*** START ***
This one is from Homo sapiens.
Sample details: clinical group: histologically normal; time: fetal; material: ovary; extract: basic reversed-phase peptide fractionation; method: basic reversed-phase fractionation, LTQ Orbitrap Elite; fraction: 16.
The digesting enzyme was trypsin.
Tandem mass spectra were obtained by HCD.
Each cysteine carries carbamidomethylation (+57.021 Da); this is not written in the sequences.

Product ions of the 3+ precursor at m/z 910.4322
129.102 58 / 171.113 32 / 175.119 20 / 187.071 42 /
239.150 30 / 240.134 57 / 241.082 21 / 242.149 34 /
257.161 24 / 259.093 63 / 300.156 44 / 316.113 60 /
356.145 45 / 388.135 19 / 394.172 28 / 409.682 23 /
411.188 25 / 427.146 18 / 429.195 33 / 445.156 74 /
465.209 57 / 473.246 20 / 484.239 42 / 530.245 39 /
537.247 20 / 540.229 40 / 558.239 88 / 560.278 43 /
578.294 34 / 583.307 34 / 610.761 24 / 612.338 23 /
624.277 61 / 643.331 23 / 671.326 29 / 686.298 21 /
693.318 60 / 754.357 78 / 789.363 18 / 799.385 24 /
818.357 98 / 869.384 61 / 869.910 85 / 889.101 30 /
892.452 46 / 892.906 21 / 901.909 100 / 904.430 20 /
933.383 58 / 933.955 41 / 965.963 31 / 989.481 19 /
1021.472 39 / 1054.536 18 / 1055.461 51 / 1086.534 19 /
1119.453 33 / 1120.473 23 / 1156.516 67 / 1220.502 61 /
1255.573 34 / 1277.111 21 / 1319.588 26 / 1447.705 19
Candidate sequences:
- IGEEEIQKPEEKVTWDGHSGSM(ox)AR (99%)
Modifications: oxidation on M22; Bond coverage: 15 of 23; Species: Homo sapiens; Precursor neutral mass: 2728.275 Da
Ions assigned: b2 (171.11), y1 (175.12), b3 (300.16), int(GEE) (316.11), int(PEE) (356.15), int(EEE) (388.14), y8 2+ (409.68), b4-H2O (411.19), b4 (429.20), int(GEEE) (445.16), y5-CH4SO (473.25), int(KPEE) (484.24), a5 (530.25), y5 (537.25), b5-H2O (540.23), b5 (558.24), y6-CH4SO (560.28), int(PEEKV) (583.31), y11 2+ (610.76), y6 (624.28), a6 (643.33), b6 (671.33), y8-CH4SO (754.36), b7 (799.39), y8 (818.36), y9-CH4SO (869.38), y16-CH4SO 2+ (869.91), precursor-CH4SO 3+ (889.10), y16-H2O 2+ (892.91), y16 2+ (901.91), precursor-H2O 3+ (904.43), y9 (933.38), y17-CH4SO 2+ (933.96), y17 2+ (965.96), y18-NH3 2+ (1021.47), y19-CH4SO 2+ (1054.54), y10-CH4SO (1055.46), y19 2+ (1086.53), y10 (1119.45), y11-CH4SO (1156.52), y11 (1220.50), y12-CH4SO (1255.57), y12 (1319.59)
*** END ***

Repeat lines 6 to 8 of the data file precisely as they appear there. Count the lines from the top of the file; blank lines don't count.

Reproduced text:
Product ions of the 3+ precursor at m/z 910.4322
129.102 58 / 171.113 32 / 175.119 20 / 187.071 42 /
239.150 30 / 240.134 57 / 241.082 21 / 242.149 34 /